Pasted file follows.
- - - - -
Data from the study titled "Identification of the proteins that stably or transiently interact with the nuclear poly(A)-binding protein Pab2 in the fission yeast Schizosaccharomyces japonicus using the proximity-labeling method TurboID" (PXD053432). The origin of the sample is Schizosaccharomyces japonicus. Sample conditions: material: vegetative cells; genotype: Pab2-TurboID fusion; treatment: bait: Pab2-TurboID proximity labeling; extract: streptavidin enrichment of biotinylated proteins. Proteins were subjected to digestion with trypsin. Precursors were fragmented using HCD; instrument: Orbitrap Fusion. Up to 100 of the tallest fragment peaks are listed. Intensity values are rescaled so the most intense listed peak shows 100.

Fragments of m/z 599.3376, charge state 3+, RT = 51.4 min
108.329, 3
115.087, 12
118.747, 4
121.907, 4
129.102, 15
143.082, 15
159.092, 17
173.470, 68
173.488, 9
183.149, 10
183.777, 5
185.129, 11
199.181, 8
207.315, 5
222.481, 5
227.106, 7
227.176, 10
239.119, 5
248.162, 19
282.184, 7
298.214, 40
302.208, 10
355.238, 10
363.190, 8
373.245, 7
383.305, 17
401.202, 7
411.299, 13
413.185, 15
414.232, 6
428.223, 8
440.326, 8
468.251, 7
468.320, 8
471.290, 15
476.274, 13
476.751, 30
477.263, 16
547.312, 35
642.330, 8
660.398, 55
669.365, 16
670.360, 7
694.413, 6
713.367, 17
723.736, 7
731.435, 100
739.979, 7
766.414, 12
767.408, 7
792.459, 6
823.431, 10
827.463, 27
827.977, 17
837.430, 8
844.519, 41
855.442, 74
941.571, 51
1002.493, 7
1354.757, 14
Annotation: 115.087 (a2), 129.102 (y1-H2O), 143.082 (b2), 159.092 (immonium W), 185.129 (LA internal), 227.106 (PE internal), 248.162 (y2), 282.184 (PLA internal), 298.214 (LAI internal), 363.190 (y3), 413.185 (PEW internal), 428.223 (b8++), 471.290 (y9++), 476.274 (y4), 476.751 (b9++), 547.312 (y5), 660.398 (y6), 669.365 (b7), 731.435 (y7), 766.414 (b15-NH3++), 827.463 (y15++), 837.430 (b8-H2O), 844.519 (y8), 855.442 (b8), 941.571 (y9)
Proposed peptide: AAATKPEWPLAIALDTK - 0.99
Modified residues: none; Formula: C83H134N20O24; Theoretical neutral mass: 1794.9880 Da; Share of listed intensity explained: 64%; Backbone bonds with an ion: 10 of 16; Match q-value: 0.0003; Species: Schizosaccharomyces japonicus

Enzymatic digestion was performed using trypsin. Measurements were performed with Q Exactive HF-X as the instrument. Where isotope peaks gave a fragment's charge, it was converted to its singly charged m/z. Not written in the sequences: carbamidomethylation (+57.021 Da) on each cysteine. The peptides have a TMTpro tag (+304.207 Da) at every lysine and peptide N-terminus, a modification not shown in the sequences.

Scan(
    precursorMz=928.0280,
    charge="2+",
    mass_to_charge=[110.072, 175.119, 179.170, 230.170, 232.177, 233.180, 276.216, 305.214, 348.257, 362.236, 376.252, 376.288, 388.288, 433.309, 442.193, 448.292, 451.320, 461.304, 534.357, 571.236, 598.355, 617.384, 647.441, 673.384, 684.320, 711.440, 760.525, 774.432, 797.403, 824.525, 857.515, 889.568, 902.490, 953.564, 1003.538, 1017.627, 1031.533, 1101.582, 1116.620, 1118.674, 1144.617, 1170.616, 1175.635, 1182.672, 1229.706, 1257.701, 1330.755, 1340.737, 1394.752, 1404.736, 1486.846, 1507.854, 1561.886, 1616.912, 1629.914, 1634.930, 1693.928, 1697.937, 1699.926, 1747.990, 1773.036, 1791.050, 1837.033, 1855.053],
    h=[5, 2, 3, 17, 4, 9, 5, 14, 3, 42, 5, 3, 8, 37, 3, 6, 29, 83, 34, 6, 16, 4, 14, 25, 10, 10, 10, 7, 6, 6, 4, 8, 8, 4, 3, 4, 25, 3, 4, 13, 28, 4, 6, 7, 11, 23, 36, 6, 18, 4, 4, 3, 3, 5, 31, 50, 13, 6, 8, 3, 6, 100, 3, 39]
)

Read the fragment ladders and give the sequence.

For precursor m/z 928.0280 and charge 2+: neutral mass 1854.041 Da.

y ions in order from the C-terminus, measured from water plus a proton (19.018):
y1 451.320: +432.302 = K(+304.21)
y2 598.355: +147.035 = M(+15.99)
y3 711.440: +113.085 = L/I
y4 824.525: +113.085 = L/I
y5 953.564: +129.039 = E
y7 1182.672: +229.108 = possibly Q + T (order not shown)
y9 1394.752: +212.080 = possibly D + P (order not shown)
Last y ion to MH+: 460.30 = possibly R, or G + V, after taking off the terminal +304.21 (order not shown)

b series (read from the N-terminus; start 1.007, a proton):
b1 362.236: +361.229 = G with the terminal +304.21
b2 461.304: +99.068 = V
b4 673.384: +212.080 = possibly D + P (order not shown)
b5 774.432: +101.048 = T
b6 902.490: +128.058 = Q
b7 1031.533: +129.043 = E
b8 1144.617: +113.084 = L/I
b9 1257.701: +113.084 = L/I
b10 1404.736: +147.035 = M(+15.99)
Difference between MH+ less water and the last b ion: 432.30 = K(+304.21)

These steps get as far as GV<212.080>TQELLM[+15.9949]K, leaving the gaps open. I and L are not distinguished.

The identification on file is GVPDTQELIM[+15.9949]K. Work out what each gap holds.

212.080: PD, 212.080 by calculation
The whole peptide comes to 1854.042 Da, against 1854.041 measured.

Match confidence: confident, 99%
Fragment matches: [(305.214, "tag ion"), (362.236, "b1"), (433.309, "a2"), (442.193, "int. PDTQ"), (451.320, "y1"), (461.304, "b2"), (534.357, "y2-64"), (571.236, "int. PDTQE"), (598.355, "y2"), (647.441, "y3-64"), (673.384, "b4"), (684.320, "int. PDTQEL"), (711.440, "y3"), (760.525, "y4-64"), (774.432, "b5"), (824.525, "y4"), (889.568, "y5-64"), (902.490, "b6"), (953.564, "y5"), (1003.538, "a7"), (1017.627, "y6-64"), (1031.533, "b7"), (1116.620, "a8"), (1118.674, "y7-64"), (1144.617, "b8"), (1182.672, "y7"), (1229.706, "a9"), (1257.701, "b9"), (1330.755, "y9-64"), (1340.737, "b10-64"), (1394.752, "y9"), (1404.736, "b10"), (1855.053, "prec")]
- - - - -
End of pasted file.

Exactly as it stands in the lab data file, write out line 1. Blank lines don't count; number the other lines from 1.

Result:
Data from the study titled "Identification of the proteins that stably or transiently interact with the nuclear poly(A)-binding protein Pab2 in the fission yeast Schizosaccharomyces japonicus using the proximity-labeling method TurboID" (PXD053432). The origin of the sample is Schizosaccharomyces japonicus. Sample conditions: material: vegetative cells; genotype: Pab2-TurboID fusion; treatment: bait: Pab2-TurboID proximity labeling; extract: streptavidin enrichment of biotinylated proteins. Proteins were subjected to digestion with trypsin. Precursors were fragmented using HCD; instrument: Orbitrap Fusion. Up to 100 of the tallest fragment peaks are listed. Intensity values are rescaled so the most intense listed peak shows 100.